As quoted in Notes of the Secret Debates of the Federal Convention of 1787 by Robert Yates.



This video is a very compelling story of a man who spent 14 years on Death Row for murders he did not commit. He was finally released upon evidence of his innocence and of racial prejudice at his trial. The whole criminal "In-Justice" system in this country is racist to the core and corrupt. That's why the death penalty and life w/o possibility of parole must be overturned and all inmates should be awarded new chances for exoneration...Bonnie Weinstein

Death Penalty Focus
870 Market St. Ste. 859 San Francisco, CA 94102
Tel. 415.243.0143 - Fax 415.243.0994 -


This is a must-see video about the life of Oscar Grant, a young man who loved his family and was loved by his family. It's important to watch to understand the tremendous loss felt by his whole family as a result of his cold-blooded murder by BART police officers--Johannes Mehserle being the shooter while the others held Oscar down and handcuffed him to aid Mehserle in the murder of Oscar Grant January 1, 2009.

The family wants to share this video here with you who support justice for Oscar Grant.



Urgent: Ahmad Sa'adat transferred to isolation in Ramon prison!

Imprisoned Palestinian national leader Ahmad Sa'adat, the General Secretary of the Popular Front for the Liberation of Palestine, was transferred on August 11, 2009 to Ramon prison in the Naqab desert from Asqelan prison, where he had been held for a number of months. He remains in isolation; prior to his transfer from Asqelan, he had been held since August 1 in a tiny isolation cell of 140 cm x 240 cm after being penalized for communicating with another prisoner in the isolation unit.

Attorney Buthaina Duqmaq, president of the Mandela Association for prisoners' and detainees' rights, reported that this transfer is yet another continuation of the policy of repression and isolation directed at Sa'adat by the Israeli prison administration, aimed at undermining his steadfastness and weakening his health and his leadership in the prisoners' movement. Sa'adat has been moved repeatedly from prison to prison and subject to fines, harsh conditions, isolation and solitary confinement, and medical neglect. Further reports have indicated that he is being denied attorney visits upon his transfer to Ramon.

Ahmad Sa'adat undertook a nine-day hunger strike in June in order to protest the increasing use of isolation against Palestinian prisoners and the denial of prisoners' rights, won through long and hard struggle. The isolation unit at Ramon prison is reported to be one of the worst isolation units in terms of conditions and repeated violations of prisoners' rights in the Israeli prison system.

Sa'adat is serving a 30 year sentence in Israeli military prisons. He was sentenced on December 25, 2008 after a long and illegitimate military trial on political charges, which he boycotted. He was kidnapped by force in a military siege on the Palestinian Authority prison in Jericho, where he had been held since 2002 under U.S., British and PA guard.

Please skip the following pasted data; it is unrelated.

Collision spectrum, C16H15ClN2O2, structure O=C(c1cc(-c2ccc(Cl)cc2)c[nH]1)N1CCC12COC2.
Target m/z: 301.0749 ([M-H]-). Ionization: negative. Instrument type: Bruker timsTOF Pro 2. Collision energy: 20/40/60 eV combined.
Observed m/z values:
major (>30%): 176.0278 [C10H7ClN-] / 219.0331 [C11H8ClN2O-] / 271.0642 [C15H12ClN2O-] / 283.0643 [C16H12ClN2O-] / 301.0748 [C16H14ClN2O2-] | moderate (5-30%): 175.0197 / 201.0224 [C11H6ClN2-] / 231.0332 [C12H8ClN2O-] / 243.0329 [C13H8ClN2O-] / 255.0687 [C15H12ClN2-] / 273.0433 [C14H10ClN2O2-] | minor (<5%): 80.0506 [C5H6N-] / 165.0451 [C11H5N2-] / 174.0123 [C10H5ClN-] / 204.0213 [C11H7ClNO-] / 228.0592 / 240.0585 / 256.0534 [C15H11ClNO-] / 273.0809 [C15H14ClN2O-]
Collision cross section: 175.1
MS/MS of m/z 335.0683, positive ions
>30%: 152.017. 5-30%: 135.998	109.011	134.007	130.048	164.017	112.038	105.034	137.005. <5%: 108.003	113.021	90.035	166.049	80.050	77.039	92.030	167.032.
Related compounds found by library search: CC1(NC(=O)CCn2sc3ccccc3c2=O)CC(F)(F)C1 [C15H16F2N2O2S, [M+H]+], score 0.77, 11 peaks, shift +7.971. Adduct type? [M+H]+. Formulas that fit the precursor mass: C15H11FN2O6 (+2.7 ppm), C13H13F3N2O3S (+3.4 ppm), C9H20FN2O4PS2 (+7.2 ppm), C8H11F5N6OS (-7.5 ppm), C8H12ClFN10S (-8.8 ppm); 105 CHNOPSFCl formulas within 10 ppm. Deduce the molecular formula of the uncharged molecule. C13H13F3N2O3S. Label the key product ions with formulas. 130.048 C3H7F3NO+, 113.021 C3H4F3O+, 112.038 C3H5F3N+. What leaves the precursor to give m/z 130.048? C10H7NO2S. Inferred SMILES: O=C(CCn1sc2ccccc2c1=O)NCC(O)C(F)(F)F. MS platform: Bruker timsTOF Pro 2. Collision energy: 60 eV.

Sa'adat is suffering from back injuries that require medical assistance and treatment. Instead of receiving the medical care he needs, the Israeli prison officials are refusing him access to specialists and engaging in medical neglect and maltreatment.

The Campaign to Free Ahmad Sa'adat demands an end to this isolation and calls upon all to protest at local Israeli embassies and consulates (the list is available at: About+the+Ministry/Diplomatic+mission/Web+Sites+of+Israeli+ Missions+Abroad.htm) and to write to the International Committee of the Red Cross and other human rights organizations to exercise their responsibilities and act swiftly to demand that the Israelis ensure that Ahmad Sa'adat and all Palestinian prisoners receive needed medical care and that this punitive isolation be ended. Email the ICRC, whose humanitarian mission includes monitoring the conditions of prisoners, at, and inform them about the urgent situation of Ahmad Sa'adat!

Ahmad Sa'adat has been repeatedly moved in an attempt to punish him for his steadfastness and leadership and to undermine his leadership in the prisoners' movement. Of course, these tactics have done nothing of the sort. The Palestinian prisoners are daily on the front lines, confronting Israeli oppression and crimes. Today, it is urgent that we stand with Ahmad Sa'adat and all Palestinian prisoners against these abuses, and for freedom for all Palestinian prisoners and for all of Palestine!

The Campaign to Free Ahmad Sa'adat


Troy Anthony Davis is an African American man who has spent the last 18 years on death row for a murder he did not commit. There is no physical evidence tying him to the crime and seven out of nine witnesses have recanted. New evidence and new testimony have been presented to the Georgia courts, but the justice system refuses to consider this evidence, which would prove Troy Davis' innocence once and for all.

Sign the petition and join the NAACP, Amnesty International USA, and other partners in demanding justice for Troy Davis!

For Now, High Court Punts on Troy Davis, on Death Row for 18 Years
By Ashby Jones
Wall Street Journal Law Blog
June 30, 2009

Take action now:


Committee To Save Mumia Abu-Jamal